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E.P. Sanders


Book review by Anthony Campbell. The review is licensed under a Creative Commons License.
For much of the twentieth century, many scholars held that we can know very little about the historical Jesus. But Sanders is less pessimistic; he thinks we can know quite a lot, although plenty of questions will always remain.

Jesus was a first-century Jew, and we cannot hope to understand him without a good grasp of the conditions in which he lived. Sanders therefore uses the first part of his book—about a hundred pages—to explain what Jesus's world was like. This brings out some differences with the picture most Christians will have obtained from the gospels. For example, although Palestine was under Roman rule, this did not mean that people's lives were constantly being controlled by an occupying army. The Romans did not administer their minor provinces directly but used intermediaries. Galilee, where Jesus grew up and carried out his teaching, was relatively free under its ruler, Herod Antipas.

Jesus was mainly renowned as a miracle worker and healer; in this he was not unique, for there were several prominent miracle workers in Palestine at about this time. Unlike today, people were fully open to the possibility of miracles; they were quite prepared to believe in the reality of these events although they differed about where Jesus had obtained his powers or what they meant for his status. Sanders does not accept the objective reality of the miracles, but he is mainly concerned to establish what they meant for Jesus's contermporaries and followers and for himself.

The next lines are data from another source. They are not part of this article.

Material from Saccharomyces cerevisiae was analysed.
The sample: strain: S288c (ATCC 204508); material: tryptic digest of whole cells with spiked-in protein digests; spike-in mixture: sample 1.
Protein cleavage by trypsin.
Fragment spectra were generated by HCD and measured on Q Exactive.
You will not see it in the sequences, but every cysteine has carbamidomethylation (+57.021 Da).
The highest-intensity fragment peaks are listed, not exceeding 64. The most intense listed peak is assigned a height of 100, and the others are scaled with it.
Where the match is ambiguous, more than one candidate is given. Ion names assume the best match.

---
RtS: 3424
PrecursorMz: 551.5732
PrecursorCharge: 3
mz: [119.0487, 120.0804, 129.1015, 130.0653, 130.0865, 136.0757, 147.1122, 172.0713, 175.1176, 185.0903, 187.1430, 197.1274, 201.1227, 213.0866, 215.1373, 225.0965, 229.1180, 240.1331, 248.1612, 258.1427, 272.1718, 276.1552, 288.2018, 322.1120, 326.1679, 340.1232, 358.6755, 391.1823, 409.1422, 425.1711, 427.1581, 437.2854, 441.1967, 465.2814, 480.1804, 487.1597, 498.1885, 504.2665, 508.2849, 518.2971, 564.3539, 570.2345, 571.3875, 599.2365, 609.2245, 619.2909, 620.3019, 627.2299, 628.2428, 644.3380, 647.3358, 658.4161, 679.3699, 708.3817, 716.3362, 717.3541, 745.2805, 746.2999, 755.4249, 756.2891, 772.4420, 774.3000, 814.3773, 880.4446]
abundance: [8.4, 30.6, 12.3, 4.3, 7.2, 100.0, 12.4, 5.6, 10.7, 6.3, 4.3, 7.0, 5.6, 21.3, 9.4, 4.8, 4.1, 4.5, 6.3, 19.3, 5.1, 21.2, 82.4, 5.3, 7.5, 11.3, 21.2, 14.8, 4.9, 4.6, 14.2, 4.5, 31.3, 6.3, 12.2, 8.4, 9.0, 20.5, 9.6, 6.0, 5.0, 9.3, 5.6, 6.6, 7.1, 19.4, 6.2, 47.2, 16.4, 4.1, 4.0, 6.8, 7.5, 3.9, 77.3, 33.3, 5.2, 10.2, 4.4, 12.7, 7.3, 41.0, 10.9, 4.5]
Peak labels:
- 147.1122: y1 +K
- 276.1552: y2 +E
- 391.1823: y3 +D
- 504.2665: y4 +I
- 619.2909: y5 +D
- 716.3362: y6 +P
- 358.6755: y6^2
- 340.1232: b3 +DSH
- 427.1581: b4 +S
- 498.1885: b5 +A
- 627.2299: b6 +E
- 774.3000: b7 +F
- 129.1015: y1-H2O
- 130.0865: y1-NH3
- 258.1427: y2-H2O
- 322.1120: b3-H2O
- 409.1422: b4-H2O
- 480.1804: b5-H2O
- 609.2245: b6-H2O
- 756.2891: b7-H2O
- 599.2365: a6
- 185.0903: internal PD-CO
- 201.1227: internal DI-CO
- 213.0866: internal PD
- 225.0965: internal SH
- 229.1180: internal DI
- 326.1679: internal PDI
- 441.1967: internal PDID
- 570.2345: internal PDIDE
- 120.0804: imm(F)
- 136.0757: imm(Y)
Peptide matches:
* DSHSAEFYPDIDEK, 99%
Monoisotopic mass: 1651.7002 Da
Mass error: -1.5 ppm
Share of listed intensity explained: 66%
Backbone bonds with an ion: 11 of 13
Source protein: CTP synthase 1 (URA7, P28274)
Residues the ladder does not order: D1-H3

Sanders has a good discussion of the Kingdom of God and the Son of Man, two intertwined and obscure teachings that were central to Jesus's message. Like many other modern scholars, Sanders finds that Jesus believed in the imminent arrival of a radically new state of affairs, with the establishment of a new order in which he and his disciples would have a prominent role. He may have still believed this up to the time of his crucifixion, and his despairing cry on the cross probably reflects his realization that the great transformation was not going to happen.

On the question of why Jesus was killed, Sanders takes the view that it was because Caiaphas, the high priest, and his council thought that he was a potential troublemaker who might incite the Romans to intervene militarily, with consequent loss of life. Jesus's disruption of the money lenders in the Temple was the precipitating event in this. He was not sentenced on theological grounds; even if Caiaphas did accuse him of blasphemy, as the gospels say he did, this was merely a pretext; Jesus had to be got rid of for political reasons, not theological ones.

For Christians, the central event in the whole drama is the resurrection. Sanders discusses this in an epilogue, where he points out the well-known inconsistencies in the accounts. But this does not mean that nothing happened or that the whole story is a fabrication. The fact that the disciples were transformed from a terror-struck group of survivors into a movement whose words and deeds eventually affected world history must mean that something happened, but Sanders confesses himself unable to say what it was. The earliest Christians were clear that the resurrected Jesus—whom they often failed to recognise at first—was neither a ghost nor a revived corpse, but something new and different.

That Jesus' followers (and later Paul) had resurrection experiences is, in my judgement, a fact. What the reality was that gave rise to the experiences I do not know.
This is a good critical examination of Jesus and his message, with plenty of scholarly discussion but not so much as to overwhelm the non-specialist reader.

20 November 2011

%T The Historical Figure of Jesus
%A Sanders, E.P.
%I Allen Lane: The Penguin Press
%C London
%D 1993
%G ISBN 07139909597
%P xiv + 337pp
%K religion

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